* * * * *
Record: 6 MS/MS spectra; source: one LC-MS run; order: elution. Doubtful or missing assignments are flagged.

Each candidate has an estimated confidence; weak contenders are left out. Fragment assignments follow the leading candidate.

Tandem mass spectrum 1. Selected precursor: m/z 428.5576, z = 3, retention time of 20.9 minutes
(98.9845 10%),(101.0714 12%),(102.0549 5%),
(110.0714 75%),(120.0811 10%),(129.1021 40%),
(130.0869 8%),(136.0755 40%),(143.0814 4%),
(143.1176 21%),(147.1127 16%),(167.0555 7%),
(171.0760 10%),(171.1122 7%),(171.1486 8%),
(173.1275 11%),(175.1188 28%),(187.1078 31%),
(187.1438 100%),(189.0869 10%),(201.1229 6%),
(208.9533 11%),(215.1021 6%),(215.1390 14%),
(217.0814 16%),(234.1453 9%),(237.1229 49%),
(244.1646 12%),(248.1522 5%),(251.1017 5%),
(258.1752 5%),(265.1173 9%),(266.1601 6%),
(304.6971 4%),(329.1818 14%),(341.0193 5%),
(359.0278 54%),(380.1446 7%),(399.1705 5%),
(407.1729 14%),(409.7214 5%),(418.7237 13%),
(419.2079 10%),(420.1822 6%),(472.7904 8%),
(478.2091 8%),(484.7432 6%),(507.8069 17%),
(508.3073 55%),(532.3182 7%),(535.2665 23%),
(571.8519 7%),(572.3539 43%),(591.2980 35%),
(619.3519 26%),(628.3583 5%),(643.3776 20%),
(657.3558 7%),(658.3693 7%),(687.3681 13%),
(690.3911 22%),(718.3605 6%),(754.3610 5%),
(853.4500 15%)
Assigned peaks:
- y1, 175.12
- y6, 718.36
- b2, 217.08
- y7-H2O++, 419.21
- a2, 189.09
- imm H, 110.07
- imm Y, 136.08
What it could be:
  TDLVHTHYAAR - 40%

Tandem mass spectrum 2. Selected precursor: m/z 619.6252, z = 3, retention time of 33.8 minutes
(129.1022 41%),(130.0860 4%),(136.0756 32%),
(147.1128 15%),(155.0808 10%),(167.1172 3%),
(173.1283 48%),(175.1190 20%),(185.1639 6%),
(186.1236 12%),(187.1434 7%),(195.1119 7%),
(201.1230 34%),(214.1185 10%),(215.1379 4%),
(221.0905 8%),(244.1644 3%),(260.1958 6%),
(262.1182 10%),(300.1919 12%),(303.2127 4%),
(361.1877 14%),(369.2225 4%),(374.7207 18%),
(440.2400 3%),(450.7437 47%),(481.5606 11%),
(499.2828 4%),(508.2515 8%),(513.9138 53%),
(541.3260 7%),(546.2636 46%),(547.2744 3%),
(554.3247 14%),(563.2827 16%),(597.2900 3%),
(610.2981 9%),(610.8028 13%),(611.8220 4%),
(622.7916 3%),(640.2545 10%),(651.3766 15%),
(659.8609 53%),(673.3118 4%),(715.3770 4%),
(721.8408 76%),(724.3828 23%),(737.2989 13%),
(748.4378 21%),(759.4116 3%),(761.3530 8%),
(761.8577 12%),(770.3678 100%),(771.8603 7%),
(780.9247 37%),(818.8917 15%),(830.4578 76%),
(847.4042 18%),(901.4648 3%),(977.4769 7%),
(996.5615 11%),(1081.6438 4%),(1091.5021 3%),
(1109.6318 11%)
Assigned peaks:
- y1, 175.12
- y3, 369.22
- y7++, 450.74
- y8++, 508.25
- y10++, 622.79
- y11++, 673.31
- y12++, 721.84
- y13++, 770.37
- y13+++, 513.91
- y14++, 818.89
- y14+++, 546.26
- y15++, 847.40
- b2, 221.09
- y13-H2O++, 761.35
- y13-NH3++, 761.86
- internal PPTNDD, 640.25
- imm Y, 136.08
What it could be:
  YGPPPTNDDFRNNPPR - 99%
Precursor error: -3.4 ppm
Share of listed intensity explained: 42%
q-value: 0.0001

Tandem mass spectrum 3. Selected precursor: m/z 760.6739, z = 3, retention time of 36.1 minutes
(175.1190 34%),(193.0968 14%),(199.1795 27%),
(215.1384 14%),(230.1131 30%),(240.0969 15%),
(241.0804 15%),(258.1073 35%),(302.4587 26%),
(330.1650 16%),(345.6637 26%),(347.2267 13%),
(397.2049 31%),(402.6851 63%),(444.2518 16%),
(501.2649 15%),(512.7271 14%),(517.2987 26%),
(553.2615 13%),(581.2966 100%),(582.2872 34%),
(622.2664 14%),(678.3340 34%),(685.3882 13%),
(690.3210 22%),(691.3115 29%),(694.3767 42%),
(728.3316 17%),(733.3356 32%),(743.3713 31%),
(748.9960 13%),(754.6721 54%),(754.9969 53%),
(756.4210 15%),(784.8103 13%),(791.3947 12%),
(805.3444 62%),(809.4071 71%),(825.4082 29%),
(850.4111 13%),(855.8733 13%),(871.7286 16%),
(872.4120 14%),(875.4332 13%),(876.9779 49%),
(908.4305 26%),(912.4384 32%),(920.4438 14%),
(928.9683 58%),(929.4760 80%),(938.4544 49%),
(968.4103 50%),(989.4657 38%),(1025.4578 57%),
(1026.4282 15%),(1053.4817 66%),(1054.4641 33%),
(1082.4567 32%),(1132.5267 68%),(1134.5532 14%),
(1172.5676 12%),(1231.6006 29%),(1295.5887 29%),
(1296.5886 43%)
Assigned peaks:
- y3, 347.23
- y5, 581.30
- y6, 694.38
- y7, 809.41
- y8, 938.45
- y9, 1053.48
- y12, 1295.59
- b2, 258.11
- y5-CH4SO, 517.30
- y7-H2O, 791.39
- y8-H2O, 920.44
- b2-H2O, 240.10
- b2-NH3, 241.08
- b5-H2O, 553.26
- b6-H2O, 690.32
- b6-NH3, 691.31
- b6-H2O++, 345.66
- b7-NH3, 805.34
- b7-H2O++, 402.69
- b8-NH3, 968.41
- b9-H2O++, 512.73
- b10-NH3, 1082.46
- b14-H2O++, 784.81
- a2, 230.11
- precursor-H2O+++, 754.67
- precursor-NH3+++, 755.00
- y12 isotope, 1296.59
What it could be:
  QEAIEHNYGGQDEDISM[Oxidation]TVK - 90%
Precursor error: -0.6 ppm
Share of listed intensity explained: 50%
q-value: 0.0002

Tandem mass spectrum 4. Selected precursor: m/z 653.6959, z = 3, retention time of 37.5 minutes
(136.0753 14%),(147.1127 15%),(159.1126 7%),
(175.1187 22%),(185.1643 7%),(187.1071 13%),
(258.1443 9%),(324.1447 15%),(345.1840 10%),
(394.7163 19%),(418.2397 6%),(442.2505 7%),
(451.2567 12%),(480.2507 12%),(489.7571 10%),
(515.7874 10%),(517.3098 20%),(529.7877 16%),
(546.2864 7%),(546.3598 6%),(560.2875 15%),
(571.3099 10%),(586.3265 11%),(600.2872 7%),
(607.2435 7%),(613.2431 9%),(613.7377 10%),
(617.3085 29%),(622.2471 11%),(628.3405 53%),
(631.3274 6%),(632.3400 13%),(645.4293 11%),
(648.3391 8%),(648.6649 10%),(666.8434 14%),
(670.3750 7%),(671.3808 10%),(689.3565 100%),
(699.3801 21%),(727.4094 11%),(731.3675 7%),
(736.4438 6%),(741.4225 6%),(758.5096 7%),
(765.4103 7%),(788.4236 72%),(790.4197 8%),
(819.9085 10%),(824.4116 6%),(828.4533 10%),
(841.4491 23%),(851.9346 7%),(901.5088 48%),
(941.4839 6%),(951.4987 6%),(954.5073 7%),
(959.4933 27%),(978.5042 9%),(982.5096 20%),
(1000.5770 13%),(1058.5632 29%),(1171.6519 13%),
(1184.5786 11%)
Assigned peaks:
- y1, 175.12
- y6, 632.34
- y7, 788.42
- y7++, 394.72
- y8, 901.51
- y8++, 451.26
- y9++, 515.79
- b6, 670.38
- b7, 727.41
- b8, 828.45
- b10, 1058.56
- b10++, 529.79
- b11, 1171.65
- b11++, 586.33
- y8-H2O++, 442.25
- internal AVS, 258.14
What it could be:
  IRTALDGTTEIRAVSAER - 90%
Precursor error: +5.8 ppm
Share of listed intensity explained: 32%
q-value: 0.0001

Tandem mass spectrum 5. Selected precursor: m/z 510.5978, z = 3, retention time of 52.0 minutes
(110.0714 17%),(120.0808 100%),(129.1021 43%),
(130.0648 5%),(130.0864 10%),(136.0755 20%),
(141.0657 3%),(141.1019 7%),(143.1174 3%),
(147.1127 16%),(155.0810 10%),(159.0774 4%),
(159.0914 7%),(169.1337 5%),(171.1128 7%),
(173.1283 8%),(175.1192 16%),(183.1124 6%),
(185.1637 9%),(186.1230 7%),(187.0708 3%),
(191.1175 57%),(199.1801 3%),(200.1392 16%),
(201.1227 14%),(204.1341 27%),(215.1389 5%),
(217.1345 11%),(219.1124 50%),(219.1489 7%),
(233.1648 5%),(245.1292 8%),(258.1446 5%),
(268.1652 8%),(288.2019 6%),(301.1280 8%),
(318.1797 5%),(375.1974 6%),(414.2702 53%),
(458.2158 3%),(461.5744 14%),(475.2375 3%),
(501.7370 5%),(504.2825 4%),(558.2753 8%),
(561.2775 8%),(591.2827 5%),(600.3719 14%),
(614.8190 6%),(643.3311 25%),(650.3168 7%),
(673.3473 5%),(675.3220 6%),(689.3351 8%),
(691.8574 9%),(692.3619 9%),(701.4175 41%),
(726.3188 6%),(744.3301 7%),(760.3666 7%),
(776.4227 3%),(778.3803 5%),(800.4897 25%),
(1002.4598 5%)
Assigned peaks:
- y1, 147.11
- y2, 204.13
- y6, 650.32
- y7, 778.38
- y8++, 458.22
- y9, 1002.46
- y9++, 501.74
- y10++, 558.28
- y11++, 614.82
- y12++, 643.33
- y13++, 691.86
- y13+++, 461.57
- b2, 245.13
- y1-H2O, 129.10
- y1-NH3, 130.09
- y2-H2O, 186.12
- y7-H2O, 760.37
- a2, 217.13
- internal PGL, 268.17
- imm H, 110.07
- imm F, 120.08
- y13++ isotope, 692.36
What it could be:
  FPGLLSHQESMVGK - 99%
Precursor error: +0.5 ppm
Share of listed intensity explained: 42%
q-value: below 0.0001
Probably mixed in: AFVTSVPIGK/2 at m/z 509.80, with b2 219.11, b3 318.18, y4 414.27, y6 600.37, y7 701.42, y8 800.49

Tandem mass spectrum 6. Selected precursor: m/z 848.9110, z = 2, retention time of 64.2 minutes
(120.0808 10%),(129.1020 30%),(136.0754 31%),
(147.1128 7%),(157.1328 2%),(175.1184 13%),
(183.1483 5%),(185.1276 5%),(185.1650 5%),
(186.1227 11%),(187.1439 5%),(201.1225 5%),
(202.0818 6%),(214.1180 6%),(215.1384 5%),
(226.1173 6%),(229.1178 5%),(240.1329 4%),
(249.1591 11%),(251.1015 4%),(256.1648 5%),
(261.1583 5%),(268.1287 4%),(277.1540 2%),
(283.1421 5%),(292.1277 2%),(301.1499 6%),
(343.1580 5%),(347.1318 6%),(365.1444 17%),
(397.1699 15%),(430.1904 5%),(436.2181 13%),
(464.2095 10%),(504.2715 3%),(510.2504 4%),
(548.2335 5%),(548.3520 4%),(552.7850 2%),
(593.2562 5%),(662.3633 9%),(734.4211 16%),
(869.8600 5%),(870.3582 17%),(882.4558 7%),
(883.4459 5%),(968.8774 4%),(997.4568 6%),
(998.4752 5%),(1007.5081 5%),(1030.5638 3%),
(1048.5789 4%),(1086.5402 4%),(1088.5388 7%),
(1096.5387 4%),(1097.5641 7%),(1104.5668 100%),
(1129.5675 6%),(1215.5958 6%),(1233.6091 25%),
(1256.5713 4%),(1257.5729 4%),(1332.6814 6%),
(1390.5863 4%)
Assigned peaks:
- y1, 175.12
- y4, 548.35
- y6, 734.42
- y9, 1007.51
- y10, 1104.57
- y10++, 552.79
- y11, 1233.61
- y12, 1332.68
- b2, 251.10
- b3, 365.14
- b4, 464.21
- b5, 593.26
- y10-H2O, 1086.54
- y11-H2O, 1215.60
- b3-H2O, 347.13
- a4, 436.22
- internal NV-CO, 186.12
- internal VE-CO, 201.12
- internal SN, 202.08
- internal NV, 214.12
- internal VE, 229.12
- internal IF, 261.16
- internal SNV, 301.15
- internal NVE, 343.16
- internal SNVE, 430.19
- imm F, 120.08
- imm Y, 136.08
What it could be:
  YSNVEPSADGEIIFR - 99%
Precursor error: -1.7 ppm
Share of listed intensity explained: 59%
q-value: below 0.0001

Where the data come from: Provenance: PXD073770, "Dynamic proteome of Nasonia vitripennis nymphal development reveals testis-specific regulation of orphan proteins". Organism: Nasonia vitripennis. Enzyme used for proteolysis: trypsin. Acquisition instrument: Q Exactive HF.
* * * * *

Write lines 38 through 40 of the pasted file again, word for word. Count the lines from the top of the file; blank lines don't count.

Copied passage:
(147.1128 15%),(155.0808 10%),(167.1172 3%),
(173.1283 48%),(175.1190 20%),(185.1639 6%),
(186.1236 12%),(187.1434 7%),(195.1119 7%),